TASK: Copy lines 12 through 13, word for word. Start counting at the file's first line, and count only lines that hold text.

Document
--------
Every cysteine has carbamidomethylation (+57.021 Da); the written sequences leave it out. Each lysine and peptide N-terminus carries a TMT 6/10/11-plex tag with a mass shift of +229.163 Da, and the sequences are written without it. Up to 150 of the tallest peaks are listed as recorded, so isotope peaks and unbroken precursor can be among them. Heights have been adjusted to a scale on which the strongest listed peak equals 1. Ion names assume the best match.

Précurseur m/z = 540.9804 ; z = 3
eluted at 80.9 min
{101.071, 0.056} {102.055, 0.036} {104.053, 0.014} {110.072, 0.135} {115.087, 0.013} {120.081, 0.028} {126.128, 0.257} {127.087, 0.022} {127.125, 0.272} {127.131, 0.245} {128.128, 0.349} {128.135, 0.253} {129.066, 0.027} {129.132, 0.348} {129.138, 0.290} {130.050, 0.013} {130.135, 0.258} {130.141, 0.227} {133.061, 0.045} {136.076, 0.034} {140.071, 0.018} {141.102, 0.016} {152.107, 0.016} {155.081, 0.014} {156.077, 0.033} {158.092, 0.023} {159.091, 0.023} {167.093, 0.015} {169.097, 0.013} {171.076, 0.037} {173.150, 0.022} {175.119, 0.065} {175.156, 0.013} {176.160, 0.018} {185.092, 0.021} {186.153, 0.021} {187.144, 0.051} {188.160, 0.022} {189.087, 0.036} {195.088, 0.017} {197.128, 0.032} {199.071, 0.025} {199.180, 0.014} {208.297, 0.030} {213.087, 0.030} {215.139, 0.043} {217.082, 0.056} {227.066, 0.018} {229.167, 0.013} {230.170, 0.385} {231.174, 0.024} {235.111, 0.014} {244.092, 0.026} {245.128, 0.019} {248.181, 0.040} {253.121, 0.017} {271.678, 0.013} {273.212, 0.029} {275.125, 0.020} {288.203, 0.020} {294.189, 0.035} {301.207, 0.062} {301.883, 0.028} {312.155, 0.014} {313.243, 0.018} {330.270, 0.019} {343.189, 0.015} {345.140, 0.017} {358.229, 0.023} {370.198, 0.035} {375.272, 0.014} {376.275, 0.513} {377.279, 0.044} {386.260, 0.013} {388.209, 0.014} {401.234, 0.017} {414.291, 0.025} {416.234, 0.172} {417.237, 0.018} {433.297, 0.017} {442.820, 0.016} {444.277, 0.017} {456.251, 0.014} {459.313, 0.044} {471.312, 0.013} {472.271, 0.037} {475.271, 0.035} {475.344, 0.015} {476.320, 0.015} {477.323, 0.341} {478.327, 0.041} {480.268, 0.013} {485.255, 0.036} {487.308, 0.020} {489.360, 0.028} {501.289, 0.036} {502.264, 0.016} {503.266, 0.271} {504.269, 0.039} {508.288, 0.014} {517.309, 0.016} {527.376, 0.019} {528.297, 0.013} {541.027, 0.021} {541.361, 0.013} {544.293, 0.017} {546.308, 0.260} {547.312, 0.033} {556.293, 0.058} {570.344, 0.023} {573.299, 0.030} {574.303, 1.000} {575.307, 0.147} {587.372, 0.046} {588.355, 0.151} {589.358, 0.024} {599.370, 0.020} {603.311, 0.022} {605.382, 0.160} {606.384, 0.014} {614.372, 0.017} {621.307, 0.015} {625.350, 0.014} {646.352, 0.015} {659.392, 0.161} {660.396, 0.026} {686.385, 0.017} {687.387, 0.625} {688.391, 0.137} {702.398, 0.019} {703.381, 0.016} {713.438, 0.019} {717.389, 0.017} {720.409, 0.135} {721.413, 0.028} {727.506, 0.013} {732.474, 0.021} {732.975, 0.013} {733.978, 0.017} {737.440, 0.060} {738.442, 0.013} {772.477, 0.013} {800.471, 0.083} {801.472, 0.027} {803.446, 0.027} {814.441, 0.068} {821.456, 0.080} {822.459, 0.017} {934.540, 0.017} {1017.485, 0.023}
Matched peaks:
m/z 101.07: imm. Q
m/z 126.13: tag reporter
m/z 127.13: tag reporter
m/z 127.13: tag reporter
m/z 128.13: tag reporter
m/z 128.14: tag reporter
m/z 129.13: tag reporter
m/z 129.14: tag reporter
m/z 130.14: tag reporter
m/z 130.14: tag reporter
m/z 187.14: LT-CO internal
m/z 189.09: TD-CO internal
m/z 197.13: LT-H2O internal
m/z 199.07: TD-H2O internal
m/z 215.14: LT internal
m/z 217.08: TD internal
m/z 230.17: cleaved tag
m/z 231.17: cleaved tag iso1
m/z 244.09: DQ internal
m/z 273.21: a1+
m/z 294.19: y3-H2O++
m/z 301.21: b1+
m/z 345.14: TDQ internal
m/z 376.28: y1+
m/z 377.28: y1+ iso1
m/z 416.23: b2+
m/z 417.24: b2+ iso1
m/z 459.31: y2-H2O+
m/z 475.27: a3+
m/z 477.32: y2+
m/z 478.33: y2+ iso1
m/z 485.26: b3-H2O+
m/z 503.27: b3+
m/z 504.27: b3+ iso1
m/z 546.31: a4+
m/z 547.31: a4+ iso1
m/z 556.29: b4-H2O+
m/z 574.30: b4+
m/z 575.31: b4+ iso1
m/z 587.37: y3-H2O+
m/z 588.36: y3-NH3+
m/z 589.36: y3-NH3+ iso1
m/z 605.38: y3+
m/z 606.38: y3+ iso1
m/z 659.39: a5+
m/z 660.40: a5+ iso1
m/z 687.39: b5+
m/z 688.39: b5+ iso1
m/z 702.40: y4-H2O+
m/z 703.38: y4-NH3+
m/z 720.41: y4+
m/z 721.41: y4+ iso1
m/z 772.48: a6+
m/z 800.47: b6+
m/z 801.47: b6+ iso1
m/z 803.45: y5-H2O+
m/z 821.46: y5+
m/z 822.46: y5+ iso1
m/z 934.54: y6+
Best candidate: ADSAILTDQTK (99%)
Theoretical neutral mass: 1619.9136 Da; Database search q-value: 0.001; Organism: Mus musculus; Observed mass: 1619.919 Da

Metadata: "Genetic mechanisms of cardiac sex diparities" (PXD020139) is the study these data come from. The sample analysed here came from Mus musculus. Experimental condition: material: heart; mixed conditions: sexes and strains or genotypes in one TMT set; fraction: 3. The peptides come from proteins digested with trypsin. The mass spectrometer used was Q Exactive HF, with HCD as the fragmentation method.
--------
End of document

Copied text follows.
m/z 129.13: tag reporter
m/z 129.14: tag reporter